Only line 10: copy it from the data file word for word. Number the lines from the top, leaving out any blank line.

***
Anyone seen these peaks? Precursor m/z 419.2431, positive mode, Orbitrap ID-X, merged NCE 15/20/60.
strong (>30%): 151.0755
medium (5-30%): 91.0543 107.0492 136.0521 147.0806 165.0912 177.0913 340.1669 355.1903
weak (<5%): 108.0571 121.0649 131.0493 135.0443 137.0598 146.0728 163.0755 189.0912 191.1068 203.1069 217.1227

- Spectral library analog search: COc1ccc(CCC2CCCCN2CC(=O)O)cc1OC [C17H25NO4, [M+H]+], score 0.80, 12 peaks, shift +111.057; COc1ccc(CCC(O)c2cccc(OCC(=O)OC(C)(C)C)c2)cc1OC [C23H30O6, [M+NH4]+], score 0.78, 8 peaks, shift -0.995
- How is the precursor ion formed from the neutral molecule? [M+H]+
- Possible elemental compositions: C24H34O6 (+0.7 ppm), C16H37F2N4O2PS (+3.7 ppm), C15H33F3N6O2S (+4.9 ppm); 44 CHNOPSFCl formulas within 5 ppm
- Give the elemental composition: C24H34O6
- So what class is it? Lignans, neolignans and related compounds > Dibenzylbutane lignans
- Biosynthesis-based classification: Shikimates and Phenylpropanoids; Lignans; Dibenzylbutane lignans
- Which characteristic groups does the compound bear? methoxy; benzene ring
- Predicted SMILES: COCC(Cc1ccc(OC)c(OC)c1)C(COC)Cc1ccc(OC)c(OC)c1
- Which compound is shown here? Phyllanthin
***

- Biosynthesis-based classification: Shikimates and Phenylpropanoids; Lignans; Dibenzylbutane lignans